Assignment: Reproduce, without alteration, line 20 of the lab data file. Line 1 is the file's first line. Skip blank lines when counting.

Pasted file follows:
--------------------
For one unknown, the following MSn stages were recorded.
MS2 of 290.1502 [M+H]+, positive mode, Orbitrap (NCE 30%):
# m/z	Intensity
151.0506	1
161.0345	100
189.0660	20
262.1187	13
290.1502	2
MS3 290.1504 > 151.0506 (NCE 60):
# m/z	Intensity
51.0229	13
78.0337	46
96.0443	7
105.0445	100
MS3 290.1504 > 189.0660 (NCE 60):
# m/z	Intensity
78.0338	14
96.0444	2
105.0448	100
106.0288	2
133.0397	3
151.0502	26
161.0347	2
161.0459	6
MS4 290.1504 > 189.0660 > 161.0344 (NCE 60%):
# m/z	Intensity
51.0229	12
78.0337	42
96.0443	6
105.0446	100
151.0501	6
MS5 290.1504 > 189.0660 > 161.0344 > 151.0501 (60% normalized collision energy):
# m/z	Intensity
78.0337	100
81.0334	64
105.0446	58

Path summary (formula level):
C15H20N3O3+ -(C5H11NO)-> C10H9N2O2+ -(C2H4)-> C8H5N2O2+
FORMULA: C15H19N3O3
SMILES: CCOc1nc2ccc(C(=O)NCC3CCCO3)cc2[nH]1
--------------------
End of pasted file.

106.0288	2